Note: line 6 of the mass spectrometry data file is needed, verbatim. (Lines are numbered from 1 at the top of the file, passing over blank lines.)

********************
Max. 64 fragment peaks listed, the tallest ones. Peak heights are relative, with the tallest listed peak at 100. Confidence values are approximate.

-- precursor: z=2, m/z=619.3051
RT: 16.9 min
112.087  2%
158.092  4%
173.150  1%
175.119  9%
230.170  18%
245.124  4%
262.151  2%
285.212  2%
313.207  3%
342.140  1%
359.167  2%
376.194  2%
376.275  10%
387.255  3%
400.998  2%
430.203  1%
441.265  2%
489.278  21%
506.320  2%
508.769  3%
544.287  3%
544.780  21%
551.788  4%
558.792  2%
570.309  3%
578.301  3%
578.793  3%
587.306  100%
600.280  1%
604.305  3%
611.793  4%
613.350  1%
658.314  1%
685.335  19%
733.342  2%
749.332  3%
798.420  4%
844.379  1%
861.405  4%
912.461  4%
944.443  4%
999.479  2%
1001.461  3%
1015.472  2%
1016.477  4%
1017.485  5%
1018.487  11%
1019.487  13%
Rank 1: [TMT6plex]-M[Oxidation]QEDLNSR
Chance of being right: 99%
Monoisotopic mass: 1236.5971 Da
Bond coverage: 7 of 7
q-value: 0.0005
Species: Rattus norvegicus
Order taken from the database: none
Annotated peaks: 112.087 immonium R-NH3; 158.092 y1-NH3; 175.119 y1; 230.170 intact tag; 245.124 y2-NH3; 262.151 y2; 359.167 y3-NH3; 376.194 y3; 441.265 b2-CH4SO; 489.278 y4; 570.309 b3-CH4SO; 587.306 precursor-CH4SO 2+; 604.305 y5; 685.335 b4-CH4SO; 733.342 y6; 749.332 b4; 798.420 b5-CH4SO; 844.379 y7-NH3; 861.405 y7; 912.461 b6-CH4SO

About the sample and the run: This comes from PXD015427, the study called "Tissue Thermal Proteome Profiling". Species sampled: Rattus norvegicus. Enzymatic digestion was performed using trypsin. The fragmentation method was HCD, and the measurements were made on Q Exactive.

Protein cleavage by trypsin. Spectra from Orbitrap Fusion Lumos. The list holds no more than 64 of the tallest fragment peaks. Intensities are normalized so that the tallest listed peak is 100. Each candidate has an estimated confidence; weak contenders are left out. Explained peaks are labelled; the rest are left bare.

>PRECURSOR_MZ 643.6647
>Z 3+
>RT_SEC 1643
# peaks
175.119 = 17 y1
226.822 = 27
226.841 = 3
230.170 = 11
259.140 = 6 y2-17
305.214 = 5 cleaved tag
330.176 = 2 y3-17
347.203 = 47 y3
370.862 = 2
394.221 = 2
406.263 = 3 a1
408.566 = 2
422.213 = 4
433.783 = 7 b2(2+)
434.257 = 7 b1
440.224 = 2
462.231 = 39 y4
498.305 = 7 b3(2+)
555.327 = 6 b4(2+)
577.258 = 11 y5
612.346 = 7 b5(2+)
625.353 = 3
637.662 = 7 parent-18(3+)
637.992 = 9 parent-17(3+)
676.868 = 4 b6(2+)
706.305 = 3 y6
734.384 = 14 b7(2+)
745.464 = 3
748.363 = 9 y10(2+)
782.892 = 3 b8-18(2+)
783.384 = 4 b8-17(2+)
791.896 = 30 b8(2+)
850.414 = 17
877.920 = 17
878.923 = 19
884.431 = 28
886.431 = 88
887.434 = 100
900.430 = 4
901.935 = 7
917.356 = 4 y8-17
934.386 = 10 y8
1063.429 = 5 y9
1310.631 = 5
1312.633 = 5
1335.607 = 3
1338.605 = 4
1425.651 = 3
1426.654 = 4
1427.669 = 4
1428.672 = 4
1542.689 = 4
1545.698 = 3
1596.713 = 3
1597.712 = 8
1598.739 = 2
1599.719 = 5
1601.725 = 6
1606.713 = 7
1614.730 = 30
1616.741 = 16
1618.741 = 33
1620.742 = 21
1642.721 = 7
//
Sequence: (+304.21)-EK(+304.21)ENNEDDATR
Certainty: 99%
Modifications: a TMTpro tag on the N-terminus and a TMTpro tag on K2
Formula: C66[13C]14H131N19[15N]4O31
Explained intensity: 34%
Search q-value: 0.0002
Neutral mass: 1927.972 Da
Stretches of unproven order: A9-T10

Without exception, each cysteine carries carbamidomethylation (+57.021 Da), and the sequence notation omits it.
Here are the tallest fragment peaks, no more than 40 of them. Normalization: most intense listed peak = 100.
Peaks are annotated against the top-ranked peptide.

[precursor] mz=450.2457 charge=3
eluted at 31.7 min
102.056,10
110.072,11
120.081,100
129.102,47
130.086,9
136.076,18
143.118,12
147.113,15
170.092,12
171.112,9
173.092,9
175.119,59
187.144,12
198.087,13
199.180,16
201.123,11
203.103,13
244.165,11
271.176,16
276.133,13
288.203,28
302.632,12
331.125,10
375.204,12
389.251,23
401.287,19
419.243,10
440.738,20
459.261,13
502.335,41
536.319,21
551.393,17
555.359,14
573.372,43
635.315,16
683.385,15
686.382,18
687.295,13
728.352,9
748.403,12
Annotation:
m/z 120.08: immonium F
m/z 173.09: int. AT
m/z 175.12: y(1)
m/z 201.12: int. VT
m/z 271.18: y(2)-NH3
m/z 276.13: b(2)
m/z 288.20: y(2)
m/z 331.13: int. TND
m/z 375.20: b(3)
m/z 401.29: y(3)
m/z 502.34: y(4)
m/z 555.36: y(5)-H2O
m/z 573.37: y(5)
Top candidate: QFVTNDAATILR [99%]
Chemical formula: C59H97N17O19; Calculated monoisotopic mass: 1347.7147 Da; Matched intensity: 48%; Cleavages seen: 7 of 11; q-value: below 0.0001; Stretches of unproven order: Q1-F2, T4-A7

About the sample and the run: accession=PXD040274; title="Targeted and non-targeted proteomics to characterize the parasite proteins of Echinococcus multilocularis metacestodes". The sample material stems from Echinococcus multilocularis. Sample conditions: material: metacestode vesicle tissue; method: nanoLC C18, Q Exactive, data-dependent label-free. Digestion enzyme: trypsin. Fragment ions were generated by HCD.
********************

173.150  1%